I recently learned of a new documentary film project that aims to tell the story of the Máíhuna fight to defend their lands in the face of a plan to build a road through their traditional territory. As the project website describes,
The Maijuna, an indigenous group of the northeastern Peruvian Amazon, live in one of the most biologically rich regions of the world. Unfortunately, the Peruvian government wants to build a road directly through the heart of their ancestral lands, an area that they have cared for and lived in for millennia. The direct effects of highway construction and the associated impacts from an influx of colonists and subsequent deforestation would irreversibly alter the ecological fabric of this currently roadless area. Given that the Maijuna are a forest dwelling people who rely on the forest for sustenance and survival, building this road would severely impact their livelihoods and traditional culture. Help us tell the story of the last remaining Maijuna through the power of documentary filmmaking as they fight for their ancestral homeland and their cultural survival. This film is critically important because it will help to get the word out about the plight of the Maijuna and help them in their struggle to defend themselves.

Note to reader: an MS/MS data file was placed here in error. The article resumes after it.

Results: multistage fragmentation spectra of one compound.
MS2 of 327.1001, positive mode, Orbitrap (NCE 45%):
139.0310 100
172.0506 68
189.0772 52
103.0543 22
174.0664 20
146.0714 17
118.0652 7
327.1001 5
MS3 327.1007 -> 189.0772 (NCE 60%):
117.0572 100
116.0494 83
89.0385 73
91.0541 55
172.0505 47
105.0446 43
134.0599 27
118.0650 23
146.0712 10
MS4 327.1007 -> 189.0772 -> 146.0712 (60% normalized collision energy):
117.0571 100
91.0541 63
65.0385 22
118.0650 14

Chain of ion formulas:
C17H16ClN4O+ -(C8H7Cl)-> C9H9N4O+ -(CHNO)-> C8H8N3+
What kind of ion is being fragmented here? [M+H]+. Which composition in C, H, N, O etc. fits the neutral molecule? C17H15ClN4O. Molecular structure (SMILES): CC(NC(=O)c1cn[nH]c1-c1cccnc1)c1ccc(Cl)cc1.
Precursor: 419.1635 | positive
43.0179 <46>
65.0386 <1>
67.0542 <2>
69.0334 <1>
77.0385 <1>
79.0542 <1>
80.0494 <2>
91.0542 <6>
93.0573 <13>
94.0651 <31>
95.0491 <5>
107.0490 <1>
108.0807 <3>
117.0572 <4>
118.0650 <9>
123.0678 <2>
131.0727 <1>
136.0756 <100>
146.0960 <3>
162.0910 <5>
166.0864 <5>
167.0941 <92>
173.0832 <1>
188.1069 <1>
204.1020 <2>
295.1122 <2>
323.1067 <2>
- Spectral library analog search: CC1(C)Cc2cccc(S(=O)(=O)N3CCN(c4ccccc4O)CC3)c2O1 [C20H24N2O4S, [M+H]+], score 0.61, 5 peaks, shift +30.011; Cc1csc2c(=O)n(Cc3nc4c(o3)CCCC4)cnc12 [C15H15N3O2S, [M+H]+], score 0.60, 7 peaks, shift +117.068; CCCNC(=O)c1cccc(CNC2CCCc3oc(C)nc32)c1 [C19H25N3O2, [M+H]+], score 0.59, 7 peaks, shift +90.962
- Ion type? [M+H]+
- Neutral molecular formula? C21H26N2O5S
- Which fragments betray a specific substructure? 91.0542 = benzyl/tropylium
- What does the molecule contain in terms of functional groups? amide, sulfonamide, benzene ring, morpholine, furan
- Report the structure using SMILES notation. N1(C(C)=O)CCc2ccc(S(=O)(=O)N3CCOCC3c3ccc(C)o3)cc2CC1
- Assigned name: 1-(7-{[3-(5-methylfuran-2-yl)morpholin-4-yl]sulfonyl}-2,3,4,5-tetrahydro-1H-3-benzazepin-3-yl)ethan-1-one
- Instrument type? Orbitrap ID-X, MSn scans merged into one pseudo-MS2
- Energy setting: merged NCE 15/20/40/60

This is a joint project between Professor Michael Gilmore and students Tyler Orton and Will Martinez of George Mason University, documentary filmmaker Jacob Wagner, and the non-governmental organization Rainforest Conservation Fund.